Infinite energy from Seawater
Posted by keelynet on January 30, 2009
In compiling news for KeelyNet 01/29/09, I found the intriguing claim from 1954;
“Free, unlimited electric power from the salty sea may soon replace gas, diesel engines in marine use.”
It’s a brine battery which in his models claimed to produce 1 volt at 3 amperes;
“His latest models, Mamie and the Eighth Wonder of the World, are each 21 in. long with a 4-1/2 in. beam and they weigh 2-1/2 and 3 lbs. respectively. Each produces a little over one volt and up to three amperes of current, enough to drive them through the water at speeds up to five mph. This, as any boatman can tell you, is quite impressive for a working model of that size.”
And his description of how the energy is produced;
“The salt water of the sea acts as a conductor of the electric current flowing between a carbon-graphite positive plate and a nickel-zinc negative plate. This current operates a D. C. electric motor which, in turn, drives the boat’s propeller. The plates are corrugated or grooved to provide increased working area without increasing their overall dimensions. Some of McCabe’s earlier models stalled after a short run due to the polarization or “balancing” of the ions. Eventually this difficulty was overcome and his latest boats have ticked along steadily until the motor brushes or armatures became dirty—a running time of five-and-a-half hours and a distance of some 20 miles. After cleaning they promptly took off again as strong as ever. With stand-by motors and facilities for automatic changeover, there is no reason why such a power plant should not run indefinitely.”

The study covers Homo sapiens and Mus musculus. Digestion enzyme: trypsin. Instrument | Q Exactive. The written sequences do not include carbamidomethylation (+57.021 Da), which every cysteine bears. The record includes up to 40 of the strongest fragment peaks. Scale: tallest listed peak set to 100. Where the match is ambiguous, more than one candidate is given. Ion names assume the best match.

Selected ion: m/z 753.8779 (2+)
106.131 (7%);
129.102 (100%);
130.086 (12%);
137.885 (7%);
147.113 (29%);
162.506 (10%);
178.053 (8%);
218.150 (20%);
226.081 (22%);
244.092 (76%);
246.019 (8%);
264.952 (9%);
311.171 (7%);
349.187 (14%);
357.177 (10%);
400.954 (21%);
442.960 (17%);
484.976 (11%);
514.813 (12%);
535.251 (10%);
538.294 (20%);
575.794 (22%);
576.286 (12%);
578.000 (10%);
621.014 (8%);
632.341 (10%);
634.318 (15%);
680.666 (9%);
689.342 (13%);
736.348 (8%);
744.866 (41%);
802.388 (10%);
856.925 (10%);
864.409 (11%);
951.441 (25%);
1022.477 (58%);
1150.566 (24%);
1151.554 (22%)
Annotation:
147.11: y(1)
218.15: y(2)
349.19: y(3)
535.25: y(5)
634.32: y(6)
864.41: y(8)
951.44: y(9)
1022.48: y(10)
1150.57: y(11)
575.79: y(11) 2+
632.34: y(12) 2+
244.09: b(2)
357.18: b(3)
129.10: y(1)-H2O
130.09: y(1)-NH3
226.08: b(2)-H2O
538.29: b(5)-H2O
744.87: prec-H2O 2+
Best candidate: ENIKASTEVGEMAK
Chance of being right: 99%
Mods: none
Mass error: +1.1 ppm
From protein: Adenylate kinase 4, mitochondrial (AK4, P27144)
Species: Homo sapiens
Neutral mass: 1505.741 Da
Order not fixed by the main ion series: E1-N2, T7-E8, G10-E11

Of course we now extract energy from tides, waves, solar and wind but this one got my attention for a self-running boat. It seems like the idea is worth revisiting using modern technology to optimize the effect.
Sorry, the comment form is closed at this time.